In a Europe where Russia has invaded both Ukraine and Georgia, while threatening numerous neighbors, and where traditionally neutral Finland and Sweden have acceded to NATO, Ireland now faces decisions about the balance between its historic policy of neutrality and its security.

The continent’s darkening security backdrop has caused widespread reassessments, a trend made more vivid in Ireland’s case by Russian naval bullying in its backyard.

Since World War II, the country has followed a policy of neutrality largely as a result of its desire to assert an independent foreign policy from Britain. This stance, along with its geographical isolation from the rest of Europe, has protected it from wars both hot and cold.

Three developments have changed Dublin’s outlook on foreign affairs: formal NATO partnerships, the European Union Common Security and Defence Policy (CSDP) and Russia’s invasion of Ukraine.

The Irish government launched a Consultative Forum on International Security Policy in June to respond to the widespread threats to Europe. The forum came on the heels of a budget increase for the Irish Defence Forces, from €1.1bn to €1.5bn by 2028.

The results of the Consultative Forum encouraged further development of Ireland’s partnerships with international security organizations such as NATO and the EU, but ultimately recommended to Minister for Defence Micheál Martin that Ireland’s neutral status remain unchanged.

The report, published October 18, delicately balances a respect for Ireland’s neutral history with what it deems to be a “consensus” on increased military spending and further engagement in world affairs.

The report also calls for a reexamination of the so-called triple lock mechanism. This applies to any military action involving more than 12 personnel and stipulates that it may only follow a United Nations (UN) mandate, a government decision and Dáil approval.

Martin said that Ireland’s place in the world must be reconsidered given the “new reality” of Russian aggression.

This new reality has had a resounding impact elsewhere with other historically neutral states, such as Finland, Sweden, Austria and Switzerland. Finland and Sweden have joined, or are poised to join, NATO, while Austria and Switzerland are reconsidering their security policies and are integrating further into EU security projects.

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Finland and Sweden protect NATO’s northeastern flank against Russia, though Moscow has not limited its activity to the Baltic Sea. In May, Irish Defence Forces identified four Russian naval and commercial vessels in Ireland’s Exclusive Economic Zone (EEZ.) They included the Admiral Grigorovich, a frigate armed with Kalibr cruise missiles which has been used by Russia for attacks on Ukraine.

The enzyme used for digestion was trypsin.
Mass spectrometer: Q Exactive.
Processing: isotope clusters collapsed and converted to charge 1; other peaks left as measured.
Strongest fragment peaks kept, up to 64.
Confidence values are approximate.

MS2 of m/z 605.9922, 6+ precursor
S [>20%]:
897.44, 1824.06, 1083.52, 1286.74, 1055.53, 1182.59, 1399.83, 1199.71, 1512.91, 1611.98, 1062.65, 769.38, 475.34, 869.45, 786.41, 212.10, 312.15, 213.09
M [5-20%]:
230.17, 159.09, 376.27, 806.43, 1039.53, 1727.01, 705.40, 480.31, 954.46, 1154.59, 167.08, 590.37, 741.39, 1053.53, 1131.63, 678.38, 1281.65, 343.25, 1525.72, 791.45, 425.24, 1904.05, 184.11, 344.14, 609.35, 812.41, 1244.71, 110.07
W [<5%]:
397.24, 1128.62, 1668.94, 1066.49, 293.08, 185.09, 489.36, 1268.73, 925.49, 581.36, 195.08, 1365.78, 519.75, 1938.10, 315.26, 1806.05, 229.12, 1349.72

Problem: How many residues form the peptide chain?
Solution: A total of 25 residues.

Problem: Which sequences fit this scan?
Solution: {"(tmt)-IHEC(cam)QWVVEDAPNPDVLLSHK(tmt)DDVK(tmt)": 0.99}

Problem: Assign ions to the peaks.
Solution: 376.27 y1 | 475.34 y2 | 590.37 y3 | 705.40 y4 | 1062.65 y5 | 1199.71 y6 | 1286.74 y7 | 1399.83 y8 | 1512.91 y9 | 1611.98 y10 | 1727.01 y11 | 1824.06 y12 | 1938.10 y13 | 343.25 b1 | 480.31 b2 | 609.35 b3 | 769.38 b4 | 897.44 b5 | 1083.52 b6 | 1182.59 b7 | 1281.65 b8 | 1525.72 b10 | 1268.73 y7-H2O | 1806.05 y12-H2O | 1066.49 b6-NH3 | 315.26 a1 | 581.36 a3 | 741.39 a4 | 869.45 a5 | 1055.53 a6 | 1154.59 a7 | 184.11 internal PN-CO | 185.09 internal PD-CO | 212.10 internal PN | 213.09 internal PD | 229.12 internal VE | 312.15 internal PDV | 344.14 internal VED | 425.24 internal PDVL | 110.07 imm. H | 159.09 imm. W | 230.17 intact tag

It is not the first time Ireland has been confronted with Russian military activity; in January 2022, shortly before the full-scale invasion of Ukraine, Irish fishermen successfully obstructed the Russian Navy’s efforts to carry out military exercises in their fishing grounds.

And even before Russia’s encroachments on Irish waters, Dublin had deepened its security partnerships with NATO and the EU.

In 1999, the country linked-up with NATO for the first time, joining its Partnership for Peace (PfP) program and the Euro-Atlantic Partnership Council. In these capacities Ireland plans operations, trains troops and coordinates logistics.

Earlier this year, the Cabinet also approved a broadening of Ireland’s participation in NATO-led PfP specialisms, from 15 to 22. These include cybersecurity, air evacuation and intelligence.

The CSDP, which took on its current form in 2009, committed member-states to a shared defense framework. Ireland currently participates in four CSDP missions to assist Mali, Bosnia and Herzegovina, Ukraine and Libya.

Dublin is now considering more involvement in EU security and defense initiatives in the CSDP, an area of activity that has been strengthened by the head of the European Commission Ursula von der Leyen.

Not everyone is keen to see changes to Irish neutrality. While the two ruling Irish parties, Fianna Fáil and Fine Gael introduced the Consultative Forum, Sinn Féin, the main opposition party, sees neutrality as pivotal to the state’s republican credentials.

Sinn Féin politicians, such as MEP Chris MacManus, criticized the Consultative Forum for being “less about public debate and more about an attempt to reshape public opinion.”

Pointing to a poll in which 61% of Irish people supported neutrality, MacManus said his party wants “to defend Irish neutrality, and we want to see it enshrined in our constitution.” However, the same poll also showed 55% support for “significantly increasing” military capacity.

Irish President Michael Higgins has also cautioned against leaving neutrality behind, arguing that the Consultative Forum was “playing with fire.”

From confrontation with Russia to increasing involvement with NATO and the CSDP, Ireland seems more willing than ever to engage in a broader foreign policy with the wider world. But it will be left to the voters to decide just how far this goes, given neutrality’s special place in the Irish national story.

Sophie Boulter is a political analyst and governmental consultant with degrees from the University of Cambridge, Xavier University and the London School of Economics.

Europe’s Edge is CEPA’s online journal covering critical topics on the foreign policy docket across Europe and North America. All opinions are those of the author and do not necessarily represent the position or views of the institutions they represent or the Center for European Policy Analysis.

Europe's Edge
CEPA’s online journal covering critical topics on the foreign policy docket across Europe and North America.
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